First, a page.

CMC Magazine December 1, 1995 / Page 5
The Vision of an Accomplished Webmaster
with The New York Times' New Content Development Editor
by Chris Lapham
Elizabeth Osder's list of development rules:
Link to interview
- Change Content Daily: The home
page must be changed regularly. People
need a reason in the first screen load to keep coming back. If the site
is evergreen, develop an element that changes automatically.
- Maximize First Screen Load: Get something fun,
new, and informative in the first load.
- Include Interaction :
Create context for conversation by framing
information and questions for forums. Don't just say here's the forum.
Spike users interest: get them involved.
- Make Navigation Part of the Narrative: Don't forget that navigation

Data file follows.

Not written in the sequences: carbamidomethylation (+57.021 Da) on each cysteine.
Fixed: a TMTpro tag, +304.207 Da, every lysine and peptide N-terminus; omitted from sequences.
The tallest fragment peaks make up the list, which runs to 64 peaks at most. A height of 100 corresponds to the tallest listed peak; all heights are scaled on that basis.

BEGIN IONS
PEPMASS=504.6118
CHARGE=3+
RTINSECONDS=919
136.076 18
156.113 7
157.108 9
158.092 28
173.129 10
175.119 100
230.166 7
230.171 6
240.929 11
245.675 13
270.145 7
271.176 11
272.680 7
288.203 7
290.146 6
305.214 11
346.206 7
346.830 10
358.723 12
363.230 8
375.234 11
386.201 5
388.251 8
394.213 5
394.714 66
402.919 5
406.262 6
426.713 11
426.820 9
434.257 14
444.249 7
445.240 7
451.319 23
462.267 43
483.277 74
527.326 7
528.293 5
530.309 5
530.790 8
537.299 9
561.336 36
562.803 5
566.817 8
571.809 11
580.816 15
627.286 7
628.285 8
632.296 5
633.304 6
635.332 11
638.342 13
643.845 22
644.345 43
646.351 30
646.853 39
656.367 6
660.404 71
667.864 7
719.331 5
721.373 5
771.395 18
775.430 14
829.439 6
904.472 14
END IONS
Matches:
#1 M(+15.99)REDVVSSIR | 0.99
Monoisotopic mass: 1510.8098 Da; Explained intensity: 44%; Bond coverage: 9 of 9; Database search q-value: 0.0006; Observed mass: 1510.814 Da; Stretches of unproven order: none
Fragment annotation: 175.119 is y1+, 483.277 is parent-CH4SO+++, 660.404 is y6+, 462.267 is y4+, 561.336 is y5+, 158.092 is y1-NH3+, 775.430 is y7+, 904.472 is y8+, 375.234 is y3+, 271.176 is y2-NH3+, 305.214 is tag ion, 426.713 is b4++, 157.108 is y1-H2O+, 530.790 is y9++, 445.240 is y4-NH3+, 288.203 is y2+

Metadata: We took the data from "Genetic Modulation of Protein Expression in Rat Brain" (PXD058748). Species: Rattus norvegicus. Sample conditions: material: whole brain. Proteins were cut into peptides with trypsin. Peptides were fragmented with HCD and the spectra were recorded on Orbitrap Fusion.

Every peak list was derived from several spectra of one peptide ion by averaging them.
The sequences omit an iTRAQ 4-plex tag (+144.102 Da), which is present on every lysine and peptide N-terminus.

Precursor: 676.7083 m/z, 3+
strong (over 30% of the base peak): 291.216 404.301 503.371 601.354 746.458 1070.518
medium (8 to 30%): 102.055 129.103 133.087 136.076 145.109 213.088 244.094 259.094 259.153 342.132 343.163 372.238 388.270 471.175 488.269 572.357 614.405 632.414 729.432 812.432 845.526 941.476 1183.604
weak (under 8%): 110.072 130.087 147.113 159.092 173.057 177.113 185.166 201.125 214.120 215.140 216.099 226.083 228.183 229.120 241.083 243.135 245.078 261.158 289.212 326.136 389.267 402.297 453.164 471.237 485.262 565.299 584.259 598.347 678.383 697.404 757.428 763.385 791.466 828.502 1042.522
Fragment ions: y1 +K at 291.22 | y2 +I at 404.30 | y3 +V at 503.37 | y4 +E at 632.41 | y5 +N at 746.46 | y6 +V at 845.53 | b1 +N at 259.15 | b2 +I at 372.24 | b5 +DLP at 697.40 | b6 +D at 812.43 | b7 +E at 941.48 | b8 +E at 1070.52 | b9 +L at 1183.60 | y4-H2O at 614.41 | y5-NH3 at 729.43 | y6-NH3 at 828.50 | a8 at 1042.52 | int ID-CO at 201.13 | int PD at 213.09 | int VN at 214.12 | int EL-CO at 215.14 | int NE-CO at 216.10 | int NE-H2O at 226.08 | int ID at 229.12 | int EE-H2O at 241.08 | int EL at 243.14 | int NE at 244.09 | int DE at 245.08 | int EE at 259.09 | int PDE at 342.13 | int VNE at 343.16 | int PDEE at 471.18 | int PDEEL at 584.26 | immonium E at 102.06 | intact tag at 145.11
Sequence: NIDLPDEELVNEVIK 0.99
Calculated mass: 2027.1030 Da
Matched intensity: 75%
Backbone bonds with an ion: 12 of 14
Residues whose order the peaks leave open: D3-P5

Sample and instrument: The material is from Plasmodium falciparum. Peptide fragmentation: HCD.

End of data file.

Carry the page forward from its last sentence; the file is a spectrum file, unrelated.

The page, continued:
is now apart of the narrative. Wherever you are on a site you should
be able to easily link to other parts of that site. For example, on
the top navigation links on the pages connect to
the content areas and the
navigation links on the page bottom connect
to all the interactive areas.
- Make Graphics Worth the Wait: If you are going to be graphically
intense, make it worth the wait. Roaches is a bit much at 14.4, but it's
worth it and we haven't had a complaint yet. Always insert image sizing
so text loads first.
- Remember that Nothing is too Obvious: Give people an idea about what the site is about. We have an
icon glossary on Rockhall and descriptive sentences
on Weather. People have different learning styles.
There are readers and mad clickers. I'm a mad clicker, but I have to think of the folks who want
to read before they make the decision to stop and visit an area.
- Don't Overlink: Why link out and make someone suffer the look-up time?
Develop your own content.
- Let the User Write the Site: Create tools, vehicles for feedback,
such as forums, and let the site take the direction users want. Allow
them to write content--we do this successfully in the
Best Rock And Roll Memory
Forum on Rockhall.